Starch Index:

Technical Memoranda:

Tables and Methods:
Potato starch
Arrowroot, common name for a variety of nutritious starch extracted from the roots of certain plants growing in tropical countries, or the plants from which such starch is obtained. The true arrowroot plant, sometimes also called Bermuda arrowroot, is native to tropical Central America and is extensively cultivated in the Caribbean region. It grows up to 2 m (6 ft 6 in) tall. An acre (0.4 hectares) of arrowroot yields about 6 tonnes of rhizomes, or fleshy roots, from which about 1 tonne of starch is obtained. Arrowroot, more easily digested than other forms of starch, is also obtained from other plants of the same family. Florida arrowroot, which is poisonous until boiled, is prepared from a cycad. Arrowroot has been used to absorb poison from arrow wounds, hence the name. (Fig: True arrowroot plant)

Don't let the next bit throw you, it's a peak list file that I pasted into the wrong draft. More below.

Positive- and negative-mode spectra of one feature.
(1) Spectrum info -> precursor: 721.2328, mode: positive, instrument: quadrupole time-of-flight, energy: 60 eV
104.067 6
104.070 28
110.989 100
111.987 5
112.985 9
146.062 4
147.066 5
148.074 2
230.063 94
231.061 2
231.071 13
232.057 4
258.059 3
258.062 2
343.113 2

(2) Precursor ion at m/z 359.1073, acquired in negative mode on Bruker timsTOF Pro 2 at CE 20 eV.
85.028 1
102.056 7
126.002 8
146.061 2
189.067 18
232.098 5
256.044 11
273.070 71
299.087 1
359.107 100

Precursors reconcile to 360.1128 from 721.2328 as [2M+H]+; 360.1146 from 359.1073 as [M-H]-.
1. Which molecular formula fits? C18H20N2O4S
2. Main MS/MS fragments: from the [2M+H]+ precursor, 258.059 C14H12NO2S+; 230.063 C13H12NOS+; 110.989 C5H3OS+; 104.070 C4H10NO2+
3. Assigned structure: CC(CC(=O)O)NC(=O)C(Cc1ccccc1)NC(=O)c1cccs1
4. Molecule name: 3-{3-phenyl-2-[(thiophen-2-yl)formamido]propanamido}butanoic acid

Arrowroot and tapioca starch are very similar in source, manufacture and paste characteristics. As a result they are often confused. In fact, some commercial "arrowroot starch" marketed is actually tapioca starch. The extraction and refining is similar to cassava (tapioca). The peel contains a bitter constituent.

Scientific classification: Arrowroots belong to the family Marantaceae. The true arrowroot plant is classified as Maranta arundinacea. Florida arrowroot is prepared from Zamia integrifolia of the cycad family Zamiaceae. Other sources of starch named arrowroot are: Curcuma angustifolia - Zingiberacea; Canna edulis - Cannaceae. The starch of cassava yields a product called Brazilian arrowroot.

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Arrowroot starch
(Amylum Marantae):
From 10 to 55 microns.